The microwave is the most convenient way to reheat these Schnitzel, but you may also warm them on a baking sheet in the oven.
Many people like to eat their schnitzel cold since it is quicker, simpler, and more tasty!
What exactly is Schnitzel?
Schnitzel is breaded and pan-fried thinly pounded meat, typically pig or veal.
What is the difference between German and Austrian schnitzel?
The kind of meat utilized makes a difference. A traditional German schnitzel is prepared with thinly pounded pork, while a genuine Wiener Schnitzel is created with thinly pounded veal.
What should I serve with German or Wiener Schnitzel?
French fries, fried potatoes, and a variety of potato salads may all be served with German (pork) Schnitzel. The same potato-based sides may be served with Wiener Schnitzel. Wiener Schnitzel is often served with a vinegar-based potato salad in Vienna.
Recipes that are similar
Here are some favorites to try for more excellent German beef recipes:
- 4 pork chops (boneless) (see notes)
- season with salt to taste
- salt and pepper to taste
- a quarter cup of flour
- 2 eggs, big
- 2/3 cup unseasoned breadcrumbs
- a third of a cup of fat, shortening, or oil
- decorating with a lemon
- To begin, gather three big plates with raised sides for your workspace. On the first plate, put the flour; on the second dish, break the eggs and whisk them with a fork until they are uniform in color; and on the third plate, put the breadcrumbs.
- Trim away any extra fat from the meat.
- Using the flat side of a meat hammer, pound one pork chop between two sheets of cling wrap (or in a freezer bag) until thin. You’ll be amazed at how big even tiny chunks of meat can get. At the same time, use caution since you don’t want to pound holes in your flesh.
- Season the pork chop on both sides with salt and pepper, then put it aside. Pound the remaining meat and season it with salt and pepper.
- Take one piece of meat and put it on the floured plate, pressing down slightly. Turn it over so that the opposite side receives some flour as well. Lift it up and put it on top of the whisked eggs on the dish. Flip it over so that the opposite side is also covered. Lift the piece of meat, allowing the excess egg to drop off, and place it on a dish with the breadcrumbs. Slightly push down, then flip it over and press down again. Make sure the meat is completely coated with breadcrumbs. Then transfer the breaded meat to a separate dish. With the remaining meat, repeat the flour-egg-breadcrumb procedure.
- In a large frying pan, heat the oil, lard, or shortening. Place the chunks of beef into the pan after the oil is heated enough (test by putting a wooden spoon into the oil; if tiny bubbles form around the spoon, it is hot enough). You may need to do this in two or more rounds, depending on the size of your pan and the amount of the meat. Cook the meat for 3-4 minutes over medium heat before gently flipping it over without breaking the breadcrumb layer. We use tongs, but if you’re cautious, you can use a flipper. Fry for 3-4 minutes more, or until completely done. After that, place the Schnitzel on a platter.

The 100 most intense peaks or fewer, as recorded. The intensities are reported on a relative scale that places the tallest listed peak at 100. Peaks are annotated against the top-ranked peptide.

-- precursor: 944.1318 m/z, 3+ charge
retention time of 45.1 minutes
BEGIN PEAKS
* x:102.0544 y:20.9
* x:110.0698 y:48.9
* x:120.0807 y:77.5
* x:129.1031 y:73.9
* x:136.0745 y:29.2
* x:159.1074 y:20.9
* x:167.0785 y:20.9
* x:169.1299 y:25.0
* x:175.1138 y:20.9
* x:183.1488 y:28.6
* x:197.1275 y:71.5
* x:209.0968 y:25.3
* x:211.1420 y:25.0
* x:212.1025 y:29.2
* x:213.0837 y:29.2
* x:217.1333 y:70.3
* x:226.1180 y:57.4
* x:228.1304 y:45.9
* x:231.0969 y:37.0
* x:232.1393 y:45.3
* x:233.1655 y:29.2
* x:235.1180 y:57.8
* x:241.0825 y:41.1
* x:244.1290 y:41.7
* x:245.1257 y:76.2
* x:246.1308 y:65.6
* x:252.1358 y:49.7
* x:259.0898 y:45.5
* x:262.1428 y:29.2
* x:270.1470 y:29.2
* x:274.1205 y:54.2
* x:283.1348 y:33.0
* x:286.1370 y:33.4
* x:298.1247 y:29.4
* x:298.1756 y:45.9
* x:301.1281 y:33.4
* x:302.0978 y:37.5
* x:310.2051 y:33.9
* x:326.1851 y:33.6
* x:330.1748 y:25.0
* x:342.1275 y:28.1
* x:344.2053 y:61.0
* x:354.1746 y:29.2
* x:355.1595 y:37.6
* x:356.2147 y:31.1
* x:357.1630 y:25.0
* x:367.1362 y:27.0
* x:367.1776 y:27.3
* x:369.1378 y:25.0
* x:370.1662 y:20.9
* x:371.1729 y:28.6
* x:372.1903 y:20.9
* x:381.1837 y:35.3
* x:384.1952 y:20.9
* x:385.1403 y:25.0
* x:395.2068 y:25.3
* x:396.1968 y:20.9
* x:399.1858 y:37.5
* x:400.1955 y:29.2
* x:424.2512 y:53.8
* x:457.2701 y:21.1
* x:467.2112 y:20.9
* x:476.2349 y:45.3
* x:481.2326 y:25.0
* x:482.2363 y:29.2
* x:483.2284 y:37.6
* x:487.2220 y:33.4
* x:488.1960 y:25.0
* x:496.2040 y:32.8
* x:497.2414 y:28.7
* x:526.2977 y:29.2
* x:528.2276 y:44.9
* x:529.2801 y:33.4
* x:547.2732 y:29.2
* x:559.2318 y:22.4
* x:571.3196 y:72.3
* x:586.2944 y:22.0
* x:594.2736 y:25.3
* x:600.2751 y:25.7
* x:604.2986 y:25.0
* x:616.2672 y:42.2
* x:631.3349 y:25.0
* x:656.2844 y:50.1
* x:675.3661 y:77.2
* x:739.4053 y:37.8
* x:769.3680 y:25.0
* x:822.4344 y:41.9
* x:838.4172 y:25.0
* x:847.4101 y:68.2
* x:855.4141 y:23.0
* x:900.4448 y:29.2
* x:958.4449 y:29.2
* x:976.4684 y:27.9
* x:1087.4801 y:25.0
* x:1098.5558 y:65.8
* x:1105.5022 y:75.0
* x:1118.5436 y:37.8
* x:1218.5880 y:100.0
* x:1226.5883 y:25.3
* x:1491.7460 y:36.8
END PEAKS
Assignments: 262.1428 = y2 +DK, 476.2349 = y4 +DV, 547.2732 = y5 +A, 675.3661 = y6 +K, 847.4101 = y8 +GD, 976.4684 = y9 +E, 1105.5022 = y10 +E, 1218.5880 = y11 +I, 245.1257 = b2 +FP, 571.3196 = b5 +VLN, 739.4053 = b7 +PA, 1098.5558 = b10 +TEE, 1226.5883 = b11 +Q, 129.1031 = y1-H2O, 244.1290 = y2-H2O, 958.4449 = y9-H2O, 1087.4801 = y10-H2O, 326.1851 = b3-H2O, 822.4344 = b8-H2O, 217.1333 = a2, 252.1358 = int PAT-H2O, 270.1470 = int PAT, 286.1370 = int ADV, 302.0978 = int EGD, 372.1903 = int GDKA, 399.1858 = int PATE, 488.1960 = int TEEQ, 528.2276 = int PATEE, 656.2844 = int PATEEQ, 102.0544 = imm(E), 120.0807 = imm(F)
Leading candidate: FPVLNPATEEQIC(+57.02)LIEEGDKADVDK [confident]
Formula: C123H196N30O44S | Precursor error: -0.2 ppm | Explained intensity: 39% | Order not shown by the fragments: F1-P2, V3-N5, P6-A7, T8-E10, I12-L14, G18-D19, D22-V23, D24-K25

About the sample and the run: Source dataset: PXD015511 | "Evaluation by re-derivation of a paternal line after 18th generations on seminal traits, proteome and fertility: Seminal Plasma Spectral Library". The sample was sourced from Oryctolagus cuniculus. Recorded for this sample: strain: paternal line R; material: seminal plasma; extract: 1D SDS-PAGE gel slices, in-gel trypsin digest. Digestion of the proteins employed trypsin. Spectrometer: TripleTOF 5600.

- Lemon slices should be served with the Schnitzel. Classic French fries, German fried potatoes, and potato salad are all popular side dishes.
- Veal cutlets may be used instead of pig cutlets. You may name your Schnitzel a “Wiener Schnitzel” if you use veal (Vienesse Schnitzel). If you use pork, the Schnitzel can only be termed “Schnitzel Wiener Art” (Schnitzel Vienesse Style) – but the flavor will be just as good if you pound the flesh very thin.
- Due to its low smoke point, we do not suggest frying the Schnitzel in regular butter. If you use lard, vegetable shortening, or a high-smoke-point oil, it’ll be a lot simpler (e.g. avocado oil).
- Leftovers may be kept in the fridge in a sealed container. They should be consumed within 1-2 days.
Information about nutrition:
Serving Size: 4 1 Serving Size: 1 Serving Size: 1 Serving Size: 1 Serving Size: 1 Serving Size: 1 Serving Size 669 calories 46 g total fat 16g Saturated Fat 0g trans fat 28g of unsaturated fat 214 milligrams of cholesterol 432 mg sodium 21g carbohydrate 2 g fiber 2 g sugar 43 g protein
An online nutrition calculator was used to determine this nutritional information. It should only be used as a guideline and not as a substitute for expert dietary guidance. Depending on the particular components used, the exact values may vary.
How did this recipe turn out for you?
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Schnitzel is a German meat pie that has become a popular dish with millions of fans around the globe. The dish originates from the Northern Germany town of Kiel, where fried breaded fillets of pork (or veal) are traditionally served in a slightly sweet broth with a side of potato dumplings. When travelling to Germany, many travellers get interested to try this delicious and traditional dish and it is not difficult to find someone who can help you. Indeed, in Kiel, Schnitzel Kneipe will gladly serve you this meal and you will experience a traditional German meal made with love and passion.. Read more about what to serve with schnitzel and let us know what you think.
Frequently Asked Questions
What is traditionally served with Wiener Schnitzel?
Wiener Schnitzel is traditionally served with either mashed potatoes, or potato salad.
What cut of meat is used for schnitzel?
Schnitzel is a German dish that consists of a thin breaded and deep-fried veal, pork or chicken cutlet.
What is the difference between Jaeger schnitzel and wiener schnitzel?
Jaeger schnitzel is a type of German meat dish, while wiener schnitzel is a type of Austrian meat dish.